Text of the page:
So how much would the Chargers plunk into the pot — $200 million? That could make the government expense between $500 million and $750 million or more. No wonder a Channel 10 poll indicated that 71 percent of San Diegans oppose use of tax dollars for a new stadium and only 26 percent favor it. But wait until the entire establishment lines up in favor of it and pro-stadium spending swamps the opposition by 100 to 1 or more, as is common in such campaigns.
In his op-ed piece, Fabiani claimed that it will cost the City more than $300 million to keep Qualcomm Stadium going until 2020. I asked him where he got that number. It turned out that $32.7 million represented expenses that would come after 2020. And $200 million came from supposed deferred maintenance. “He appears to have pulled that $300 million out of his butt,” says Henderson. Fabiani seems to be arguing that since it will cost $300 million (his dubious figure) to keep Qualcomm going, why not just throw in several hundred million more? Huh? Henderson points to the opportunity cost: the hundreds of millions in additional funds that would be spent on the downtown stadium could do much to reduce the City’s chronic financial problems, repair the rotting infrastructure, restore services, and improve the quality of life.
Fabiani says the City could save much by turning Qualcomm to other uses. But who is going to build condos, lofts, apartments, retailing establishments, and office buildings anytime soon? There is a huge glut. Any hotel that was built or refinanced in the past five years is underwater, says La Jolla hotel guru Jerry Morrison. It will take years before the condo oversupply is worked down.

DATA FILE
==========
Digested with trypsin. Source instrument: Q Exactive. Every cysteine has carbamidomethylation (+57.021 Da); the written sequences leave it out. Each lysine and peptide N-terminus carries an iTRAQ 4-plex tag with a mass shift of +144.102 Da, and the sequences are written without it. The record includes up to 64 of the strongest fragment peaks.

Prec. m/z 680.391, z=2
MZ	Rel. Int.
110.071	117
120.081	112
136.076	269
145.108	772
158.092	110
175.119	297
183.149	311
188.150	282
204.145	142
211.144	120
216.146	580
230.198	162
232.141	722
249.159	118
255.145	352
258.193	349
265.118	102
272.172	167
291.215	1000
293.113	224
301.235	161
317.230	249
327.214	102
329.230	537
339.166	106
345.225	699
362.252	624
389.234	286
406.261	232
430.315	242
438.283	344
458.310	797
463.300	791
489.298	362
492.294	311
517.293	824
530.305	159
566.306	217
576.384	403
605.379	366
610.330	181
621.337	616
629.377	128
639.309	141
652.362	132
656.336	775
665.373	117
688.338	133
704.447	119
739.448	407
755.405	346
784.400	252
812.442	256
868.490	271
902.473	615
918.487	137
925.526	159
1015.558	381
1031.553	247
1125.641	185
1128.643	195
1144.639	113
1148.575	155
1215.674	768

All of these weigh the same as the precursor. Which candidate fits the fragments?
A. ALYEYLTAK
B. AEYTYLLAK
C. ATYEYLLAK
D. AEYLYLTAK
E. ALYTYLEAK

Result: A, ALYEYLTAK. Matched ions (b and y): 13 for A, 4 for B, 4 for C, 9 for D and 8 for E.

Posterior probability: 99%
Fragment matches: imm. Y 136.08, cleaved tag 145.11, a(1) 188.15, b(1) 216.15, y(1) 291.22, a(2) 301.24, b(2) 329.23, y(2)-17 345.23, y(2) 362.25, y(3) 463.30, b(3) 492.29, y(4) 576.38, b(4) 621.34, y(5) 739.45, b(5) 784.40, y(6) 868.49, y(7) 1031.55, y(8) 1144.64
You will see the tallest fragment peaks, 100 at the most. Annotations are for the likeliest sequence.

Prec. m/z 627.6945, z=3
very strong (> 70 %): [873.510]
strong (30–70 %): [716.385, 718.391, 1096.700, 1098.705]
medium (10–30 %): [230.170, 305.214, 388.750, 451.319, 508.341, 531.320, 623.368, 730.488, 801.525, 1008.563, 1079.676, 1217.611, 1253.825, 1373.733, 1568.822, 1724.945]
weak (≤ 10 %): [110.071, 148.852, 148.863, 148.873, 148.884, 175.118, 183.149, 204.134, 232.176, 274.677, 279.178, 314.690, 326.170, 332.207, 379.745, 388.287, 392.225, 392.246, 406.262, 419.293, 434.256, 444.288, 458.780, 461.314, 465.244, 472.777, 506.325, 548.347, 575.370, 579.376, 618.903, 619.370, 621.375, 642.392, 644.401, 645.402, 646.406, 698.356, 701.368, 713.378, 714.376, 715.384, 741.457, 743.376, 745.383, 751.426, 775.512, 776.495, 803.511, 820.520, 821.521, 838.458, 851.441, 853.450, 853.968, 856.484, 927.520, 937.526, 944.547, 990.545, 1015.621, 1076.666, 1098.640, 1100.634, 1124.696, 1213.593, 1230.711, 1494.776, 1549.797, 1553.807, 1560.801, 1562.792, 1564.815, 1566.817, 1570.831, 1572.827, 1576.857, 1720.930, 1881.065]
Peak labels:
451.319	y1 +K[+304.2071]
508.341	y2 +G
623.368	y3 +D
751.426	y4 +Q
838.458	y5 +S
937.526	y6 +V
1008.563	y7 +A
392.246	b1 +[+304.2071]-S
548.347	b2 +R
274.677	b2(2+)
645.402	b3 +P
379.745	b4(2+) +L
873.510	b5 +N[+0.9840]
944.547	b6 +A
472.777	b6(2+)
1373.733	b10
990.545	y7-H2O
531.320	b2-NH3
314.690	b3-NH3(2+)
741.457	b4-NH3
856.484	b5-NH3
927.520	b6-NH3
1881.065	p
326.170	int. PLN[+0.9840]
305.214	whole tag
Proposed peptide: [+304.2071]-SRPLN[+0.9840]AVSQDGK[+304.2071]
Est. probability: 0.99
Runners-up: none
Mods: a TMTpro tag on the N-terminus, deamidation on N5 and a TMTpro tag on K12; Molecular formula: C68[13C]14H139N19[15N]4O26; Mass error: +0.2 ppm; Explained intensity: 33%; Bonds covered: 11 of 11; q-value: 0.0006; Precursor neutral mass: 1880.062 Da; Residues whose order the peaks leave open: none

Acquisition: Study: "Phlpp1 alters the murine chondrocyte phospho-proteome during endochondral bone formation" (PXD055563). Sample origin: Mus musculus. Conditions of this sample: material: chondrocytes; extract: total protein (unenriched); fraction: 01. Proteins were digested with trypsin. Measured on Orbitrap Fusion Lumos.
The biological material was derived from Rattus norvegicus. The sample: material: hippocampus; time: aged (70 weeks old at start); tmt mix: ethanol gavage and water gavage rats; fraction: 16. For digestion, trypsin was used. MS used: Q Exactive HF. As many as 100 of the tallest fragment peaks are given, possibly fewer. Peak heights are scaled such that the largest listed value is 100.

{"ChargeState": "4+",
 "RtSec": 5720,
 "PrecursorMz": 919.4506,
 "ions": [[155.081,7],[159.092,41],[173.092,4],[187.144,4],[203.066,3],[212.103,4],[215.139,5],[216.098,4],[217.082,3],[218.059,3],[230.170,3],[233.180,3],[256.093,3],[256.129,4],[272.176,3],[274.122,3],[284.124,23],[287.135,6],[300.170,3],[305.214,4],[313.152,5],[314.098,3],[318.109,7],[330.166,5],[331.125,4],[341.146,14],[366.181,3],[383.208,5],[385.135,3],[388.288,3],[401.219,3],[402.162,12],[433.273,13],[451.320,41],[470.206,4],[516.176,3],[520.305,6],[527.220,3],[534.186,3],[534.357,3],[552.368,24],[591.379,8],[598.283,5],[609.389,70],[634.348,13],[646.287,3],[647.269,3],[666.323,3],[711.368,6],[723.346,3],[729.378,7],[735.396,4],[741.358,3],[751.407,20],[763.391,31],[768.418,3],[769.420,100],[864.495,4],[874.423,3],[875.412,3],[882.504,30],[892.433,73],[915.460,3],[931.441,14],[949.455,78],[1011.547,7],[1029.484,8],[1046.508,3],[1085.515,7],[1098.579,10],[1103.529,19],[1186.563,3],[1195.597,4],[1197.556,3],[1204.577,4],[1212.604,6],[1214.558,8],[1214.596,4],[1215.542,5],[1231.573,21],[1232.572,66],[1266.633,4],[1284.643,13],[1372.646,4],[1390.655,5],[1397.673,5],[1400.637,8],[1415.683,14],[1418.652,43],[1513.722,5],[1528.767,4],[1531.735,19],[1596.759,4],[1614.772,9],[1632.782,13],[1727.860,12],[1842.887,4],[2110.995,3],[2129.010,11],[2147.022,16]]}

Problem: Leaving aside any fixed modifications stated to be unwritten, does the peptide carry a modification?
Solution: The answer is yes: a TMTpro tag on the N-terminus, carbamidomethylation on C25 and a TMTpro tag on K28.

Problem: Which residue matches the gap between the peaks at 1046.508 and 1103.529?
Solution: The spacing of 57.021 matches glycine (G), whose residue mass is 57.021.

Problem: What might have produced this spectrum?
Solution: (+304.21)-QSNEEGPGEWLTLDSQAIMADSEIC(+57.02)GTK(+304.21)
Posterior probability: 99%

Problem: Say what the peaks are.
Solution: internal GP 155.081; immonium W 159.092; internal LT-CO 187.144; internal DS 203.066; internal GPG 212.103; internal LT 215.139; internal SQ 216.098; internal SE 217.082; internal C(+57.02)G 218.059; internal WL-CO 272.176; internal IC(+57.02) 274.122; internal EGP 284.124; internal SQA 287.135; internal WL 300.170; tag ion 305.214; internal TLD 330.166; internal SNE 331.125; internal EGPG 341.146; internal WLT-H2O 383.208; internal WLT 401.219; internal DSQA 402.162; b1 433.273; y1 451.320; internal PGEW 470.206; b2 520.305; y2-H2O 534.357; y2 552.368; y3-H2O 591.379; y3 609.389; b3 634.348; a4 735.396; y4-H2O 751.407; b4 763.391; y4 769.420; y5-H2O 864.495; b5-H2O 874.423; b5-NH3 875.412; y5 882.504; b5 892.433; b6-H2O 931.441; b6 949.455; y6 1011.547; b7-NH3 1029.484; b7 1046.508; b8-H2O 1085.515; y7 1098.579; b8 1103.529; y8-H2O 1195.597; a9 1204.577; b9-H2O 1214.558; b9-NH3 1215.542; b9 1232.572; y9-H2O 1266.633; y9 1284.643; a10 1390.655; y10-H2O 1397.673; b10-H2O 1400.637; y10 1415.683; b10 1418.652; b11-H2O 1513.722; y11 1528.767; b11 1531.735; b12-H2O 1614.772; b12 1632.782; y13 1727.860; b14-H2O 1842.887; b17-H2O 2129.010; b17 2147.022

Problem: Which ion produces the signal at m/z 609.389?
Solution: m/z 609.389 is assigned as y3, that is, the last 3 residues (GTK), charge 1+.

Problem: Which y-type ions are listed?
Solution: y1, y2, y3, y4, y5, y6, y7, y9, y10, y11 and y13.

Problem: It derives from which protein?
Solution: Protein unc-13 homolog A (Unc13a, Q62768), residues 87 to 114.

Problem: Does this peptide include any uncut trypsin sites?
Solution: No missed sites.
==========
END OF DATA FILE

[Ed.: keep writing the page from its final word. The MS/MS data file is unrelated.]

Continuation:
On that score, Fabiani mentions tax increment financing, or the use of future property tax revenues. But those nearly empty hotels and condos are causing the value of high-rise buildings to go down — along with future property tax receipts. Since construction won’t start for at least five years, Fabiani says, “Our expectation is that the current economic downturn will have ended by then.” Probably, but will property tax receipts have rebounded enough to use tax increment financing? Will the overbuilding be sufficiently worked off?
If the Qualcomm site is used for something else, “Who is going to pay to rip down the stadium?” asks Henderson. And there is a plume at that site too.
Fabiani says the Chargers “have proposed from the start that the team be allowed to operate and maintain the new City-owned facility.” I reminded him that the team also claimed that the stadium would be privately financed. This led to a snappy colloquy in which each of us challenged the other’s personal honesty. I kept thinking to myself: even if the Chargers pick up maintenance costs (and I will have to see that to believe it), who pays the servicing on the bond? The Chargers have already answered that one. It won’t be the team. “Since the total servicing costs for the $60 million bond issue of 1997 for Qualcomm improvements is $5.8 million a year, then servicing costs on a bond of over $600 million could logically amount to about $60 million a year,” says Henderson, who is including sinking fund costs. Maintenance expenses would be a fraction of annual bond costs.